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    Mutt Sensitively Depicts 24 Hours in the Life of a Transman

    By Gary M. Kramer–

    Trans writer/director Vuk Lungulov-Klotz makes an auspicious feature debut with his sensitive, moody drama, Mutt. This compelling filmdepicts an emotional 24 hours in the life of Feña (Lîo Mehiel), a Latinx transman in New York City. While in a bar with friends, Feña spots his ex, John (Cole Doman). Their meeting is awkward at first, however, as they spend some time together, they consider recoupling. Feña’s life is further complicated when his estranged sister, Zoe (MiMi Ryder), wants to spend the day with him—she has run away from school. Feña is also preparing to pick up his father, Pablo (Alejandro Goic), who is arriving from Chile, for what is sure to be an intense reunion.

    Mehiel’s lived-in performance won an acting prize at Sundance, and Doman provides solid support as John, a man grappling with his desires for his ex. Lungulov-Klotz spoke with me for the San Francisco Bay Times about Mutt.

    Gary M. Kramer: What prompted you to tell this story and in the way that you did—the day in the life of a transman who has three very significant encounters?

    Vuk Lungulov-Klotz: Why tell this story? Isn’t it obvious? There aren’t that many trans stories. I was starving for one. Not only for myself, but for other people around me and kids. Seeing yourself on screen within our culture gives you the right to exist in some capacity, so I really wanted to give myself and everyone else around me that right and show a transguy being sexy and messy and whatever he wants to be.

    There are a lot of things in the film that are similar to my life. I have a Serbian father and a Chilean mother and a split-up family. I have a little sister and I have complicated relationships. Some things that happened to me happened after the film. I wrote Mutt about things I was afraid of—being loved and being accepted by my family and society—and that grew into this movie.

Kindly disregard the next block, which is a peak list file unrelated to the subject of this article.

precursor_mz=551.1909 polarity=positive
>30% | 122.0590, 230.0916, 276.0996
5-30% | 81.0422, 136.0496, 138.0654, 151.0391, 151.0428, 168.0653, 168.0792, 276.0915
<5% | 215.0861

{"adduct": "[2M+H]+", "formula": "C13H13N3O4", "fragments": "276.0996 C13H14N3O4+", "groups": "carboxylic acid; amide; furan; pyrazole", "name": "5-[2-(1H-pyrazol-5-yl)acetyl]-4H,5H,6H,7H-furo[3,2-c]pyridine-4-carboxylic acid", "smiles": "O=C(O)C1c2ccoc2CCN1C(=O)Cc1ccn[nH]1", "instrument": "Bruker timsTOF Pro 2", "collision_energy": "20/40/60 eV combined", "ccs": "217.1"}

I wanted to immerse someone in what it feels like to be trans for 24 hours. I wanted this film to reach a lot of people and show a trans person being seen. But I also wanted someone who had never met a trans person to walk out feeling more connected to the subject matter and feel they have a trans friend.

    Gary M. Kramer: Can you talk about your visual approach to the film? You create moments of intimacy, as if we are eavesdropping on the characters. It is very compelling, and the look of the film is quite striking with dark tones and shadows, golden light, and scenes that are shot from above, or afar but also in extreme closeup.

    Vuk Lungulov-Klotz: I’m a big voyeur. I really like looking at people and people watching. Shadows and silhouettes are a great way to show Feña go through spaces as a body. My trans lens has a lot to do with being watched and watching. When you see me, are you seeing the version of me that I see and feel? That’s important—being seen the way you want to be seen. I also like stealing glances, and little moments like the father in the bedroom. It is a gift to sit with someone in such an important moment of their life.

    Gary M. Kramer: What decisions did you make about depicting Feña’s transness in the film? This goes beyond showing his body, or the way he was deadnamed, denied access at the bank because of his ID, or his having to explain transness is not a “choice.” I appreciated how the film talked about transness, trans bodies, and the trans experience.